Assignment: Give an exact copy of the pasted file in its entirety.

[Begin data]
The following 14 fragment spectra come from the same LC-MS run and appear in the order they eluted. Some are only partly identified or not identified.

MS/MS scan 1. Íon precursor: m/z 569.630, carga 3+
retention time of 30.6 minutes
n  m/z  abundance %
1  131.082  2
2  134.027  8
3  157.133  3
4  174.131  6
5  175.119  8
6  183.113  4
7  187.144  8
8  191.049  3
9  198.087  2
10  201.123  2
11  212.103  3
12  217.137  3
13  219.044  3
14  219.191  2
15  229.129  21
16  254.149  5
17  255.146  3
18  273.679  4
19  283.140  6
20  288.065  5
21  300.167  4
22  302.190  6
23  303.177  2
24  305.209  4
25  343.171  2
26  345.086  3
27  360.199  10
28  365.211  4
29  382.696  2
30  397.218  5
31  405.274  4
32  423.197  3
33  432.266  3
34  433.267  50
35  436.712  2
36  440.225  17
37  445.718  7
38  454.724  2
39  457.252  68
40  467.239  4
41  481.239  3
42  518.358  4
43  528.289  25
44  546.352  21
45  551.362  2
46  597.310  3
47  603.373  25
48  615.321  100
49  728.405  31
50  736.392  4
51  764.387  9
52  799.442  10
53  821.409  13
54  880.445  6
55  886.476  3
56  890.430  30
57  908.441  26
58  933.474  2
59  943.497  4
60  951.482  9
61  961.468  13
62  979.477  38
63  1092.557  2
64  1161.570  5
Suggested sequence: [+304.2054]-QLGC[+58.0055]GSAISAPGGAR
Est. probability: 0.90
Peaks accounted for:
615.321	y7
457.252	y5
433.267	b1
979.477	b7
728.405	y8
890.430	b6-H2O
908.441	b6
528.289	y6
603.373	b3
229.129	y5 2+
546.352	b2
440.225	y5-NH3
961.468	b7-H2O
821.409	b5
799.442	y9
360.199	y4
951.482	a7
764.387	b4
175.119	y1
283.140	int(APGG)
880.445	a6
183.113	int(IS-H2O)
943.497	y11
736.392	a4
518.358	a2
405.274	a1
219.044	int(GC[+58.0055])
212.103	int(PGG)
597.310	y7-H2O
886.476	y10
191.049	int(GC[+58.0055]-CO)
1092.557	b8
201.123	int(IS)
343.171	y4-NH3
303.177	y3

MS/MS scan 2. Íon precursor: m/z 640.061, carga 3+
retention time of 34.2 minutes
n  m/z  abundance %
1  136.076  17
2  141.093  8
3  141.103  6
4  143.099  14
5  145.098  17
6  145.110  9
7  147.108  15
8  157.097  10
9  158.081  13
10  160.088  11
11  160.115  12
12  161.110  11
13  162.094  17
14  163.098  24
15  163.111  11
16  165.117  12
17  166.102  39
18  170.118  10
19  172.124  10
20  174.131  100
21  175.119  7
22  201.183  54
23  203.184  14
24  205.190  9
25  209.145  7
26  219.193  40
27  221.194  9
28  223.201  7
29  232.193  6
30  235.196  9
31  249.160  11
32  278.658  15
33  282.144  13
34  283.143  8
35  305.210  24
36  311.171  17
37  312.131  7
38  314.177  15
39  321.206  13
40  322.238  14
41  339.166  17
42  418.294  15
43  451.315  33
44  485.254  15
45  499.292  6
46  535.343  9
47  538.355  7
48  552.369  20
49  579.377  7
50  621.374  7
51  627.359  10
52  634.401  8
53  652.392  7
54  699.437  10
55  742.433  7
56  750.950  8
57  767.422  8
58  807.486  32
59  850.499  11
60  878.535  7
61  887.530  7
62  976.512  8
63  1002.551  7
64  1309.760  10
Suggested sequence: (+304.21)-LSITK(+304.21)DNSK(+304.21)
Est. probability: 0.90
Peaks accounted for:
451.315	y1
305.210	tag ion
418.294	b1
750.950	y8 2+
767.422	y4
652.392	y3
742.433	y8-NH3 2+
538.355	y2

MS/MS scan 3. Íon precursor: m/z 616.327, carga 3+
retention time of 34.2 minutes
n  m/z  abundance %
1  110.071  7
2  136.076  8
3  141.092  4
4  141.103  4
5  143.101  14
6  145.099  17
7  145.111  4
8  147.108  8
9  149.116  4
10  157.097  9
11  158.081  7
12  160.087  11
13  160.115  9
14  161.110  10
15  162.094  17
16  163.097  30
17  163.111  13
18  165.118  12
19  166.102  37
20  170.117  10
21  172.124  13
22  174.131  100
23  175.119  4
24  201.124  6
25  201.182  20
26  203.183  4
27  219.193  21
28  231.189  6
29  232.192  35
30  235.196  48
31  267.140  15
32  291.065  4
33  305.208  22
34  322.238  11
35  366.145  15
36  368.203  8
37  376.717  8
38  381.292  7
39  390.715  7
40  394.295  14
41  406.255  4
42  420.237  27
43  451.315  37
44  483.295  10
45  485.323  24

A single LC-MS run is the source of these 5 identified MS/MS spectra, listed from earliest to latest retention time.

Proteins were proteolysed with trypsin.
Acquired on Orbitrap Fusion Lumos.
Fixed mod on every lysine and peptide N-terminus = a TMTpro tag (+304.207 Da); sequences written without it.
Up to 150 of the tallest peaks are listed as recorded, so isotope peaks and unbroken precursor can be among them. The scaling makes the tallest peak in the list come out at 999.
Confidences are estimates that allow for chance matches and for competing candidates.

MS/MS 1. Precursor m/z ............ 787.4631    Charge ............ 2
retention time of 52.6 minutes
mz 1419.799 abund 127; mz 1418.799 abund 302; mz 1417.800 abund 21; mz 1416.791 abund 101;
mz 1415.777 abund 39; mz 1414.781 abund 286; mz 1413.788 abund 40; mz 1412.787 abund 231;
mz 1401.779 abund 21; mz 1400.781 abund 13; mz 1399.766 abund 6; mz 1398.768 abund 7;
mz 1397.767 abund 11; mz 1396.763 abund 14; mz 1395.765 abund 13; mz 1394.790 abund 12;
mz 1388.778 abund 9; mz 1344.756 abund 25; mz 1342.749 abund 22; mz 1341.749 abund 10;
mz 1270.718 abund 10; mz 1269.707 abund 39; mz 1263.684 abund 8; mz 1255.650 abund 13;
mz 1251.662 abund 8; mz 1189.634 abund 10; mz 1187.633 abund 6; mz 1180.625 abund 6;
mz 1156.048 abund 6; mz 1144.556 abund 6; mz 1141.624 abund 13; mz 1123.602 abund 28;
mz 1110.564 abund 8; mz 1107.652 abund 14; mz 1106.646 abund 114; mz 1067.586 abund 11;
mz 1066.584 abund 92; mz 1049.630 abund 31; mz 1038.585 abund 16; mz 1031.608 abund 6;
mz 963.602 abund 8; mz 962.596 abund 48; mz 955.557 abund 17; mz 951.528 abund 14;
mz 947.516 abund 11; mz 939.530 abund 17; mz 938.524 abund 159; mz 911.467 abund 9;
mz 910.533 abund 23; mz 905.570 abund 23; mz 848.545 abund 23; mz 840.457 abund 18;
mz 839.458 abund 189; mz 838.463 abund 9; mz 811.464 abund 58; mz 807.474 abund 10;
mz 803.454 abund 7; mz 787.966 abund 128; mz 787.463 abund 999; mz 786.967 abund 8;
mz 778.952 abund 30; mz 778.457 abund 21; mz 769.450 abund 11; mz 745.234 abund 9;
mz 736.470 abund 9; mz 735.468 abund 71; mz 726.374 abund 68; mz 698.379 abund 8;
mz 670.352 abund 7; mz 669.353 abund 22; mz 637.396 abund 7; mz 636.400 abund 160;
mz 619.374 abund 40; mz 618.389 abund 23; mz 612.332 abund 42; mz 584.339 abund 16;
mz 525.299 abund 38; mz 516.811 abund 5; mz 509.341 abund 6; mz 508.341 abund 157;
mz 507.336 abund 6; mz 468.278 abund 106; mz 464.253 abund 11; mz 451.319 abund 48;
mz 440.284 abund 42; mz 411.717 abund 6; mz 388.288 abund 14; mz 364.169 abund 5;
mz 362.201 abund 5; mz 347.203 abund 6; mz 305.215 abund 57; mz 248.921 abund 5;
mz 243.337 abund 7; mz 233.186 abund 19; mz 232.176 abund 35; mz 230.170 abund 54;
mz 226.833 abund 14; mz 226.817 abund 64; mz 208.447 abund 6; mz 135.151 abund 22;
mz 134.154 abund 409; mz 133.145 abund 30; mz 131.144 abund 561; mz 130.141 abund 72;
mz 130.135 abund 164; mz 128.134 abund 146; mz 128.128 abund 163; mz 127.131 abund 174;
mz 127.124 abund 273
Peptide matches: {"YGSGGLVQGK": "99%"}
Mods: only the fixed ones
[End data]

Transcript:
The following 14 fragment spectra come from the same LC-MS run and appear in the order they eluted. Some are only partly identified or not identified.

MS/MS scan 1. Íon precursor: m/z 569.630, carga 3+
retention time of 30.6 minutes
n  m/z  abundance %
1  131.082  2
2  134.027  8
3  157.133  3
4  174.131  6
5  175.119  8
6  183.113  4
7  187.144  8
8  191.049  3
9  198.087  2
10  201.123  2
11  212.103  3
12  217.137  3
13  219.044  3
14  219.191  2
15  229.129  21
16  254.149  5
17  255.146  3
18  273.679  4
19  283.140  6
20  288.065  5
21  300.167  4
22  302.190  6
23  303.177  2
24  305.209  4
25  343.171  2
26  345.086  3
27  360.199  10
28  365.211  4
29  382.696  2
30  397.218  5
31  405.274  4
32  423.197  3
33  432.266  3
34  433.267  50
35  436.712  2
36  440.225  17
37  445.718  7
38  454.724  2
39  457.252  68
40  467.239  4
41  481.239  3
42  518.358  4
43  528.289  25
44  546.352  21
45  551.362  2
46  597.310  3
47  603.373  25
48  615.321  100
49  728.405  31
50  736.392  4
51  764.387  9
52  799.442  10
53  821.409  13
54  880.445  6
55  886.476  3
56  890.430  30
57  908.441  26
58  933.474  2
59  943.497  4
60  951.482  9
61  961.468  13
62  979.477  38
63  1092.557  2
64  1161.570  5
Suggested sequence: [+304.2054]-QLGC[+58.0055]GSAISAPGGAR
Est. probability: 0.90
Peaks accounted for:
615.321	y7
457.252	y5
433.267	b1
979.477	b7
728.405	y8
890.430	b6-H2O
908.441	b6
528.289	y6
603.373	b3
229.129	y5 2+
546.352	b2
440.225	y5-NH3
961.468	b7-H2O
821.409	b5
799.442	y9
360.199	y4
951.482	a7
764.387	b4
175.119	y1
283.140	int(APGG)
880.445	a6
183.113	int(IS-H2O)
943.497	y11
736.392	a4
518.358	a2
405.274	a1
219.044	int(GC[+58.0055])
212.103	int(PGG)
597.310	y7-H2O
886.476	y10
191.049	int(GC[+58.0055]-CO)
1092.557	b8
201.123	int(IS)
343.171	y4-NH3
303.177	y3

MS/MS scan 2. Íon precursor: m/z 640.061, carga 3+
retention time of 34.2 minutes
n  m/z  abundance %
1  136.076  17
2  141.093  8
3  141.103  6
4  143.099  14
5  145.098  17
6  145.110  9
7  147.108  15
8  157.097  10
9  158.081  13
10  160.088  11
11  160.115  12
12  161.110  11
13  162.094  17
14  163.098  24
15  163.111  11
16  165.117  12
17  166.102  39
18  170.118  10
19  172.124  10
20  174.131  100
21  175.119  7
22  201.183  54
23  203.184  14
24  205.190  9
25  209.145  7
26  219.193  40
27  221.194  9
28  223.201  7
29  232.193  6
30  235.196  9
31  249.160  11
32  278.658  15
33  282.144  13
34  283.143  8
35  305.210  24
36  311.171  17
37  312.131  7
38  314.177  15
39  321.206  13
40  322.238  14
41  339.166  17
42  418.294  15
43  451.315  33
44  485.254  15
45  499.292  6
46  535.343  9
47  538.355  7
48  552.369  20
49  579.377  7
50  621.374  7
51  627.359  10
52  634.401  8
53  652.392  7
54  699.437  10
55  742.433  7
56  750.950  8
57  767.422  8
58  807.486  32
59  850.499  11
60  878.535  7
61  887.530  7
62  976.512  8
63  1002.551  7
64  1309.760  10
Suggested sequence: (+304.21)-LSITK(+304.21)DNSK(+304.21)
Est. probability: 0.90
Peaks accounted for:
451.315	y1
305.210	tag ion
418.294	b1
750.950	y8 2+
767.422	y4
652.392	y3
742.433	y8-NH3 2+
538.355	y2

MS/MS scan 3. Íon precursor: m/z 616.327, carga 3+
retention time of 34.2 minutes
n  m/z  abundance %
1  110.071  7
2  136.076  8
3  141.092  4
4  141.103  4
5  143.101  14
6  145.099  17
7  145.111  4
8  147.108  8
9  149.116  4
10  157.097  9
11  158.081  7
12  160.087  11
13  160.115  9
14  161.110  10
15  162.094  17
16  163.097  30
17  163.111  13
18  165.118  12
19  166.102  37
20  170.117  10
21  172.124  13
22  174.131  100
23  175.119  4
24  201.124  6
25  201.182  20
26  203.183  4
27  219.193  21
28  231.189  6
29  232.192  35
30  235.196  48
31  267.140  15
32  291.065  4
33  305.208  22
34  322.238  11
35  366.145  15
36  368.203  8
37  376.717  8
38  381.292  7
39  390.715  7
40  394.295  14
41  406.255  4
42  420.237  27
43  451.315  37
44  483.295  10
45  485.323  24

A single LC-MS run is the source of these 5 identified MS/MS spectra, listed from earliest to latest retention time.

Proteins were proteolysed with trypsin.
Acquired on Orbitrap Fusion Lumos.
Fixed mod on every lysine and peptide N-terminus = a TMTpro tag (+304.207 Da); sequences written without it.
Up to 150 of the tallest peaks are listed as recorded, so isotope peaks and unbroken precursor can be among them. The scaling makes the tallest peak in the list come out at 999.
Confidences are estimates that allow for chance matches and for competing candidates.

MS/MS 1. Precursor m/z ............ 787.4631    Charge ............ 2
retention time of 52.6 minutes
mz 1419.799 abund 127; mz 1418.799 abund 302; mz 1417.800 abund 21; mz 1416.791 abund 101;
mz 1415.777 abund 39; mz 1414.781 abund 286; mz 1413.788 abund 40; mz 1412.787 abund 231;
mz 1401.779 abund 21; mz 1400.781 abund 13; mz 1399.766 abund 6; mz 1398.768 abund 7;
mz 1397.767 abund 11; mz 1396.763 abund 14; mz 1395.765 abund 13; mz 1394.790 abund 12;
mz 1388.778 abund 9; mz 1344.756 abund 25; mz 1342.749 abund 22; mz 1341.749 abund 10;
mz 1270.718 abund 10; mz 1269.707 abund 39; mz 1263.684 abund 8; mz 1255.650 abund 13;
mz 1251.662 abund 8; mz 1189.634 abund 10; mz 1187.633 abund 6; mz 1180.625 abund 6;
mz 1156.048 abund 6; mz 1144.556 abund 6; mz 1141.624 abund 13; mz 1123.602 abund 28;
mz 1110.564 abund 8; mz 1107.652 abund 14; mz 1106.646 abund 114; mz 1067.586 abund 11;
mz 1066.584 abund 92; mz 1049.630 abund 31; mz 1038.585 abund 16; mz 1031.608 abund 6;
mz 963.602 abund 8; mz 962.596 abund 48; mz 955.557 abund 17; mz 951.528 abund 14;
mz 947.516 abund 11; mz 939.530 abund 17; mz 938.524 abund 159; mz 911.467 abund 9;
mz 910.533 abund 23; mz 905.570 abund 23; mz 848.545 abund 23; mz 840.457 abund 18;
mz 839.458 abund 189; mz 838.463 abund 9; mz 811.464 abund 58; mz 807.474 abund 10;
mz 803.454 abund 7; mz 787.966 abund 128; mz 787.463 abund 999; mz 786.967 abund 8;
mz 778.952 abund 30; mz 778.457 abund 21; mz 769.450 abund 11; mz 745.234 abund 9;
mz 736.470 abund 9; mz 735.468 abund 71; mz 726.374 abund 68; mz 698.379 abund 8;
mz 670.352 abund 7; mz 669.353 abund 22; mz 637.396 abund 7; mz 636.400 abund 160;
mz 619.374 abund 40; mz 618.389 abund 23; mz 612.332 abund 42; mz 584.339 abund 16;
mz 525.299 abund 38; mz 516.811 abund 5; mz 509.341 abund 6; mz 508.341 abund 157;
mz 507.336 abund 6; mz 468.278 abund 106; mz 464.253 abund 11; mz 451.319 abund 48;
mz 440.284 abund 42; mz 411.717 abund 6; mz 388.288 abund 14; mz 364.169 abund 5;
mz 362.201 abund 5; mz 347.203 abund 6; mz 305.215 abund 57; mz 248.921 abund 5;
mz 243.337 abund 7; mz 233.186 abund 19; mz 232.176 abund 35; mz 230.170 abund 54;
mz 226.833 abund 14; mz 226.817 abund 64; mz 208.447 abund 6; mz 135.151 abund 22;
mz 134.154 abund 409; mz 133.145 abund 30; mz 131.144 abund 561; mz 130.141 abund 72;
mz 130.135 abund 164; mz 128.134 abund 146; mz 128.128 abund 163; mz 127.131 abund 174;
mz 127.124 abund 273
Peptide matches: {"YGSGGLVQGK": "99%"}
Mods: only the fixed ones